Yet a short nap after lunch can reduce stress, help cardiovascular function and improve alertness and memory, according to a report from the Spanish Society of Primary Care Physicians. They advise taking a siesta on a sofa or comfy armchair rather going to bed, where you’re more likely to fall into a deep sleep.

A Nasa study showed that when pilots were allowed to take a nap for just 26 minutes during their working hours, their efficiency increased by 34%. So, no need to feel guilty about nodding off after lunch.

The benefits are similar to yogic breathing, which has a beneficial effect on blood pressure. A study for the annual Sing for your Heart campaign by Heart Research UK found that singing is a “great aerobic exercise, giving your heart and lungs a fantastic workout”.


Although our perception of Christmas is slumped on the sofa, watching James Bond, we actually spend more time on our feet. Parties, Christmas shopping and slaving away in the kitchen mean we’re far less sedentary than usual. And that post-Christmas-dinner walk or Boxing Day stroll will give your heart and lungs a good workout and boost circulation, leaving you glowing.

In fact, make it a daily routine, as a study has found that walking for two-and-a-half hours a week, or 20 minutes a day, could save 37,000 lives a year. YOU MAKE – AND RELIVE – FAMILY TRADITIONS Whether it’s buying a new tree bauble every year, leaving a mince pie out for Santa or watching It’s A Wonderful Life, family traditions unite all generations, says Suzie Hayman.

“You’re creating memories together, reinforcing the family unit. Even for step-families or those who have lost a loved one, reminiscing about past traditions – and creating new ones – offers an opportunity to talk things through.”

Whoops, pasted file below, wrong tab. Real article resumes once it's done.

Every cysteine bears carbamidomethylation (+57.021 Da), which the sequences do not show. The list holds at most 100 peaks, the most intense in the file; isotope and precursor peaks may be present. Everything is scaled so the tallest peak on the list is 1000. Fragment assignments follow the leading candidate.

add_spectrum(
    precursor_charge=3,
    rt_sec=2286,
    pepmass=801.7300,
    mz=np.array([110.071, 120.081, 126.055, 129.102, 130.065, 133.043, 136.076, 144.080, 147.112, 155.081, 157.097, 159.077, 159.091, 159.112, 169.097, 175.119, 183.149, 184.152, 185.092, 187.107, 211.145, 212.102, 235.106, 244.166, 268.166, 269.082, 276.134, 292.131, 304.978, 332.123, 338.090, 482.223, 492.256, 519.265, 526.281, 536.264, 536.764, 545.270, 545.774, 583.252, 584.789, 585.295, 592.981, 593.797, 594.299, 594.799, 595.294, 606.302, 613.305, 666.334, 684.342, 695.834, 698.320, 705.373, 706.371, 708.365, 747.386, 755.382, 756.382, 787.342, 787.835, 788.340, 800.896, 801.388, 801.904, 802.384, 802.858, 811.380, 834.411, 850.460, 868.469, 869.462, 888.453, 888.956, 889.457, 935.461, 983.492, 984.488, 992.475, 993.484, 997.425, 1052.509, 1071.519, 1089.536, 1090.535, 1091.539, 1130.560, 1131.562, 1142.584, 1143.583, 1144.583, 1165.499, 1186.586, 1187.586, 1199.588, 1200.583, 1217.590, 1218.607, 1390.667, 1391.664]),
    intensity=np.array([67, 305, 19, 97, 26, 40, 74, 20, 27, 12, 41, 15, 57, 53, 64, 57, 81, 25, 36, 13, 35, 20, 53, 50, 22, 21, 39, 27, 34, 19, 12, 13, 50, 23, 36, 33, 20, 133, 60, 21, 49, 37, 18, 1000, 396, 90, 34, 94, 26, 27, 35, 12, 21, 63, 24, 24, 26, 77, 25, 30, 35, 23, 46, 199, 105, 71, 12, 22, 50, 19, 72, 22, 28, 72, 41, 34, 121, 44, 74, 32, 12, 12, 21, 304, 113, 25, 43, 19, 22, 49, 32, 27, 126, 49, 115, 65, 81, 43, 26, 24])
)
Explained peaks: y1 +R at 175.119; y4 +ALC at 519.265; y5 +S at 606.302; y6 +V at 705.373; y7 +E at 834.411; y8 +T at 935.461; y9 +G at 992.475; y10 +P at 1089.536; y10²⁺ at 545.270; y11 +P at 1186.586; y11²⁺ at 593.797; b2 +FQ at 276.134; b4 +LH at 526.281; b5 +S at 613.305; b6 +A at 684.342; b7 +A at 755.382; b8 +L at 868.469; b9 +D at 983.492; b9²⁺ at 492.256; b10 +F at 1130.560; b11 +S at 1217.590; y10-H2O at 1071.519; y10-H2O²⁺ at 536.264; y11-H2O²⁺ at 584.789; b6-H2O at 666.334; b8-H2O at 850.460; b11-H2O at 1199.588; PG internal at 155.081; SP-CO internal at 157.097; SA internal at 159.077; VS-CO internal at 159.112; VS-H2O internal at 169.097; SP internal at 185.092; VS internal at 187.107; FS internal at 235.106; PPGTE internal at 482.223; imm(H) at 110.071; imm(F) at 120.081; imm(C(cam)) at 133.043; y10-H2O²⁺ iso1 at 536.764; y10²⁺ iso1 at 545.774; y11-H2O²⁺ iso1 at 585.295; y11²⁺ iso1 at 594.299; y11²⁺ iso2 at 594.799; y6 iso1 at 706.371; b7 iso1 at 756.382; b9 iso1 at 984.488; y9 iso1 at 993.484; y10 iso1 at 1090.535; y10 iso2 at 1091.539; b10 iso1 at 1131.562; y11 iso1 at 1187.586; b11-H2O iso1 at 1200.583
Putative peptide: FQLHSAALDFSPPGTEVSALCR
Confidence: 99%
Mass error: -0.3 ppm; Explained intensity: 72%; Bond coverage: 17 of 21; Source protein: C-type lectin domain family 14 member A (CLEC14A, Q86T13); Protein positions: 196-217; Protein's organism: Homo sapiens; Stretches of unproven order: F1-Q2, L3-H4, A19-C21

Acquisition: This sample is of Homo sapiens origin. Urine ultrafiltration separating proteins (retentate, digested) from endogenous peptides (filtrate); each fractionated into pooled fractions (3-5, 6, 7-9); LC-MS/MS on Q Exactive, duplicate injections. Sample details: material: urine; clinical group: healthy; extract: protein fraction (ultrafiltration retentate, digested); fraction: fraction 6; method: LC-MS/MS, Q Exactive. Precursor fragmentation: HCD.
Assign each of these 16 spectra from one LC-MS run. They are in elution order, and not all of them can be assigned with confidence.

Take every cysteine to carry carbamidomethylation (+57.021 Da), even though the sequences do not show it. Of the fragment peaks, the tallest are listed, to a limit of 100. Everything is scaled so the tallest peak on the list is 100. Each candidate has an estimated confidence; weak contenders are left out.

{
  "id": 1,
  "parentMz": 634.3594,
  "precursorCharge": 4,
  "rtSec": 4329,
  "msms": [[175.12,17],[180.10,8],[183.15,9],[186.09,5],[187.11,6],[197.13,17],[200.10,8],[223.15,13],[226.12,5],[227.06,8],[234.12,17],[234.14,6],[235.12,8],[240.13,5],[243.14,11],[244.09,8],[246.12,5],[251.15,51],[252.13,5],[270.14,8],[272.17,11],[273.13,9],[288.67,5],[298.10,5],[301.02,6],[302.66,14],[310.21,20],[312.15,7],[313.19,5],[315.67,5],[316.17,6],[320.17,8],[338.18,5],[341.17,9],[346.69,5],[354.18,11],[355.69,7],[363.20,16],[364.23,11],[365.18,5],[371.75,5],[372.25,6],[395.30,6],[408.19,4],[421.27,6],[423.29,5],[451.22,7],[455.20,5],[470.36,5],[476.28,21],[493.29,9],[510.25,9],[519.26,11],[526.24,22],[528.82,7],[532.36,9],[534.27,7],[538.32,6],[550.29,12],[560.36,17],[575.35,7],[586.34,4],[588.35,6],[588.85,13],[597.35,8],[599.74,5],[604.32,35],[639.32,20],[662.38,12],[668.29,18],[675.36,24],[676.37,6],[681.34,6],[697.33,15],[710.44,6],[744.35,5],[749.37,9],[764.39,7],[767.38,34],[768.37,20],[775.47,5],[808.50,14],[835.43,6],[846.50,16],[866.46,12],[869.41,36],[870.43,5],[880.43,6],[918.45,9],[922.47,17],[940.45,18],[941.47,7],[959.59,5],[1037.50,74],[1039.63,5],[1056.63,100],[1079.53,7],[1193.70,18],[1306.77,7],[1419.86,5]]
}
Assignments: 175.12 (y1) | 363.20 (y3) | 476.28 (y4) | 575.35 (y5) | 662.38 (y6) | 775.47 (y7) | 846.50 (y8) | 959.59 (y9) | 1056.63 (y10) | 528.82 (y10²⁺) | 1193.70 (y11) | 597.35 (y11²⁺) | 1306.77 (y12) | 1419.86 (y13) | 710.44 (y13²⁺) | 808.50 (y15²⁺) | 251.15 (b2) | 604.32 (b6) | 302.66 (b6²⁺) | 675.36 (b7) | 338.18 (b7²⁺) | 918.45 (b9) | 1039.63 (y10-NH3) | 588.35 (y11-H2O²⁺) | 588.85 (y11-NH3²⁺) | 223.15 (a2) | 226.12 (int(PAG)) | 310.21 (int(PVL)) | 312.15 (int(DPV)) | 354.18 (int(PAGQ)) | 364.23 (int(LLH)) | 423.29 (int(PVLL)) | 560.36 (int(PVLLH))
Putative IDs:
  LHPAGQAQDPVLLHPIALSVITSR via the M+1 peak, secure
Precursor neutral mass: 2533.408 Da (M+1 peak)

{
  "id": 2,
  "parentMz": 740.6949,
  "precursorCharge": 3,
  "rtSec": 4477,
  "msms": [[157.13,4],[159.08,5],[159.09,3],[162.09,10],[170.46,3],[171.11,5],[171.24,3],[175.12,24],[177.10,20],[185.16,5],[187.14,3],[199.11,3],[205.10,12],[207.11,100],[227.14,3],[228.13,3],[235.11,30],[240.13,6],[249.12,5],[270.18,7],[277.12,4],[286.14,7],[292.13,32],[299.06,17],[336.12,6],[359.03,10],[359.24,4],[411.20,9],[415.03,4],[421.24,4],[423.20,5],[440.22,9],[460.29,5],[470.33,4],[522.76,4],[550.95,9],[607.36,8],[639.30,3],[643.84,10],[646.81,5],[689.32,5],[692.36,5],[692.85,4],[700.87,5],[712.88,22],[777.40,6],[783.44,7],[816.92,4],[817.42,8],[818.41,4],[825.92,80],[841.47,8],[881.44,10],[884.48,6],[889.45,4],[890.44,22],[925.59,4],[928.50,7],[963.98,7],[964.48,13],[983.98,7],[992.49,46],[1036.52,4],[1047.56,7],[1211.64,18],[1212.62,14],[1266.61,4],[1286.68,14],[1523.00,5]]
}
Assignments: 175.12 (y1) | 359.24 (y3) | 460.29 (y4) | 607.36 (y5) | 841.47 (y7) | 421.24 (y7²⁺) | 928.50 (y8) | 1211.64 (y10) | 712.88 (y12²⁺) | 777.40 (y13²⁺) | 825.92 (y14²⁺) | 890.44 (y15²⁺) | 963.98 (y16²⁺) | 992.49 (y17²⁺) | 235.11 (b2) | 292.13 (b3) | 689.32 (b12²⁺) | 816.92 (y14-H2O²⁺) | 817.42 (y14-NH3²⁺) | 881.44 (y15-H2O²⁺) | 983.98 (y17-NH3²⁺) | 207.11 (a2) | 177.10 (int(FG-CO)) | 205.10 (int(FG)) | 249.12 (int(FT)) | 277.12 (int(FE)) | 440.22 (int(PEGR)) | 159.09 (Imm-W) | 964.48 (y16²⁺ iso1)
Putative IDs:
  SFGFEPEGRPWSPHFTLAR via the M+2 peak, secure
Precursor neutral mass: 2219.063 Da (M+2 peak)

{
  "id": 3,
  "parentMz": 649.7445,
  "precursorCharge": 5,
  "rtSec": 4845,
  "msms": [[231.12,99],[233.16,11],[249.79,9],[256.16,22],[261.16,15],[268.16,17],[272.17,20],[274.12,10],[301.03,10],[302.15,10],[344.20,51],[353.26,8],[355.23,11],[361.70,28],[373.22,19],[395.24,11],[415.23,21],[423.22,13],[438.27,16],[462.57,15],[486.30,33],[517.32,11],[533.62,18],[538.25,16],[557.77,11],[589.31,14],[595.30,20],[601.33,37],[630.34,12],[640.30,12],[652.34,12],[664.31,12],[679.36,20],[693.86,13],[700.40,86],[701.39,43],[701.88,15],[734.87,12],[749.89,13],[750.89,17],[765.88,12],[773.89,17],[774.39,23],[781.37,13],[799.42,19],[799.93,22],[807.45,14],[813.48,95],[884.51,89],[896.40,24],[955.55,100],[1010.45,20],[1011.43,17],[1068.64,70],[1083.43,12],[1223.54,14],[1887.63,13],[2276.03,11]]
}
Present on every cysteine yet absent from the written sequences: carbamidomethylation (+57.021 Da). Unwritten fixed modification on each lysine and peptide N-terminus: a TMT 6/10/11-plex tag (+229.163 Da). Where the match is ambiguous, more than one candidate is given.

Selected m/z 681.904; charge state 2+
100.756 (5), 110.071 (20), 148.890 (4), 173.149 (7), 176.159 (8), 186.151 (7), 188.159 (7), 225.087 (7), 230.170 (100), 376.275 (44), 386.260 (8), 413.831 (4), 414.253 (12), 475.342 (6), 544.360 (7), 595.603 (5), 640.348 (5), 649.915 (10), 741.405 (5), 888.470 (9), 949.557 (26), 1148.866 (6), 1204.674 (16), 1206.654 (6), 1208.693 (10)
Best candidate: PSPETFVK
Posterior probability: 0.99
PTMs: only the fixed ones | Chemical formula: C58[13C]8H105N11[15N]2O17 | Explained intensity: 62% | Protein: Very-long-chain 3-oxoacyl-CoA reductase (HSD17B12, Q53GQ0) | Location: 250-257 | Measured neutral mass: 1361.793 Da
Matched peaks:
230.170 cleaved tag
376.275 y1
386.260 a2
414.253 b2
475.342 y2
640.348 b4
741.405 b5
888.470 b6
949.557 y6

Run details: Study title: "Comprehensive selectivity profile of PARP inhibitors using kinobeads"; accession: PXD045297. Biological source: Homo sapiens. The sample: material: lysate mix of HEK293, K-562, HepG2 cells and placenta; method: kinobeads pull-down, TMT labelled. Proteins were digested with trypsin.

To recapture the magic of Christmas, take in a pantomime, attend a carol service, visit a Christmas market or just wear a festive jumper.


 It’s not just children who enjoy games at Christmas. Everyone’s spirits can be lifted by the light-hearted competitiveness that family games invoke.

Suzie says: “Christmas board games provide the ideal opportunity to create some genuine family socializing.

“Unlike watching TV or playing on the Wii or Xbox, it’s an interactive experience where you’re facing each other and making eye contact.”

And getting out the Monopoly or Cluedo also keeps your mind pinsharp, a study published in the New England Journal of Medicine found. YOU MAKE RESOLUTIONS Yes, we know many resolutions bite the dust before the end of January, but at least we start thinking about possible health improvements after Christmas.

According to a survey last year, the most popular New Year pledges were to “do more exercise” followed by “lose weight” and to “eat more healthily”.

And there are a few tips to increase your chances of success, says Richard Wiseman, professor of psychology at Hertfordshire University, who tracked more than 3,000 resolution makers.

Men were 22% more likely to succeed when they set goals for themselves, such as losing a pound a week rather than just saying they wanted to lose weight. And telling others their resolutions increased women’s chances of keeping them by 10%.

Source: mirror.co.uk